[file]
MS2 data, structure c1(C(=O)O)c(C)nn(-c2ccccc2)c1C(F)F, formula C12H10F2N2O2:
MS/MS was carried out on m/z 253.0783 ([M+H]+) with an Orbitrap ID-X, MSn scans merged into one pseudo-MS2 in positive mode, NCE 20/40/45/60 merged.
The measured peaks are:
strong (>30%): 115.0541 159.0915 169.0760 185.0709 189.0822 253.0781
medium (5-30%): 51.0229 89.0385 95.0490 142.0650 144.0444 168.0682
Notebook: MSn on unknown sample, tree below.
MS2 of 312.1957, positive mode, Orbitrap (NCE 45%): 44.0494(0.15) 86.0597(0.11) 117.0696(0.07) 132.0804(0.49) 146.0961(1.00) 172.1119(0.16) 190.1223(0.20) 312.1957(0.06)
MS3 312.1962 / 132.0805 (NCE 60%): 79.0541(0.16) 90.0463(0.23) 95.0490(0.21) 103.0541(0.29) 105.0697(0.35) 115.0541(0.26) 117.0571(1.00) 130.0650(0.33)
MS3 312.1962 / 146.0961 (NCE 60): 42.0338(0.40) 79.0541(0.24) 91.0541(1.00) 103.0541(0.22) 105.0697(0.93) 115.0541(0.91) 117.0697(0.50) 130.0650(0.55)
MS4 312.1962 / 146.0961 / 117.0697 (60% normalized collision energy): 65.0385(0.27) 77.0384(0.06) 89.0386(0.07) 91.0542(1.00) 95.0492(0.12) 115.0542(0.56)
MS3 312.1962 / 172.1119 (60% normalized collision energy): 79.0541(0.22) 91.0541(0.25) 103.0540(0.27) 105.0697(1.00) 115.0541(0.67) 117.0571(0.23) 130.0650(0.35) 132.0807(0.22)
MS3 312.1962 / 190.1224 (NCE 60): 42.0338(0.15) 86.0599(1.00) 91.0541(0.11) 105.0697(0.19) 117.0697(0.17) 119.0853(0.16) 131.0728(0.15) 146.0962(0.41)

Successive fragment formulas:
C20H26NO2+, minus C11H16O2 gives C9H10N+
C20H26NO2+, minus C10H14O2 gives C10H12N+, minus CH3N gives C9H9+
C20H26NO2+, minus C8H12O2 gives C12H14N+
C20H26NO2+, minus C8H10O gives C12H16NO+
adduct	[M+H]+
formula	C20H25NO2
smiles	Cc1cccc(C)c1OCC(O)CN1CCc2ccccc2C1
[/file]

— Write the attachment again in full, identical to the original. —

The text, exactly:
MS2 data, structure c1(C(=O)O)c(C)nn(-c2ccccc2)c1C(F)F, formula C12H10F2N2O2:
MS/MS was carried out on m/z 253.0783 ([M+H]+) with an Orbitrap ID-X, MSn scans merged into one pseudo-MS2 in positive mode, NCE 20/40/45/60 merged.
The measured peaks are:
strong (>30%): 115.0541 159.0915 169.0760 185.0709 189.0822 253.0781
medium (5-30%): 51.0229 89.0385 95.0490 142.0650 144.0444 168.0682
Notebook: MSn on unknown sample, tree below.
MS2 of 312.1957, positive mode, Orbitrap (NCE 45%): 44.0494(0.15) 86.0597(0.11) 117.0696(0.07) 132.0804(0.49) 146.0961(1.00) 172.1119(0.16) 190.1223(0.20) 312.1957(0.06)
MS3 312.1962 / 132.0805 (NCE 60%): 79.0541(0.16) 90.0463(0.23) 95.0490(0.21) 103.0541(0.29) 105.0697(0.35) 115.0541(0.26) 117.0571(1.00) 130.0650(0.33)
MS3 312.1962 / 146.0961 (NCE 60): 42.0338(0.40) 79.0541(0.24) 91.0541(1.00) 103.0541(0.22) 105.0697(0.93) 115.0541(0.91) 117.0697(0.50) 130.0650(0.55)
MS4 312.1962 / 146.0961 / 117.0697 (60% normalized collision energy): 65.0385(0.27) 77.0384(0.06) 89.0386(0.07) 91.0542(1.00) 95.0492(0.12) 115.0542(0.56)
MS3 312.1962 / 172.1119 (60% normalized collision energy): 79.0541(0.22) 91.0541(0.25) 103.0540(0.27) 105.0697(1.00) 115.0541(0.67) 117.0571(0.23) 130.0650(0.35) 132.0807(0.22)
MS3 312.1962 / 190.1224 (NCE 60): 42.0338(0.15) 86.0599(1.00) 91.0541(0.11) 105.0697(0.19) 117.0697(0.17) 119.0853(0.16) 131.0728(0.15) 146.0962(0.41)

Successive fragment formulas:
C20H26NO2+, minus C11H16O2 gives C9H10N+
C20H26NO2+, minus C10H14O2 gives C10H12N+, minus CH3N gives C9H9+
C20H26NO2+, minus C8H12O2 gives C12H14N+
C20H26NO2+, minus C8H10O gives C12H16NO+
adduct	[M+H]+
formula	C20H25NO2
smiles	Cc1cccc(C)c1OCC(O)CN1CCc2ccccc2C1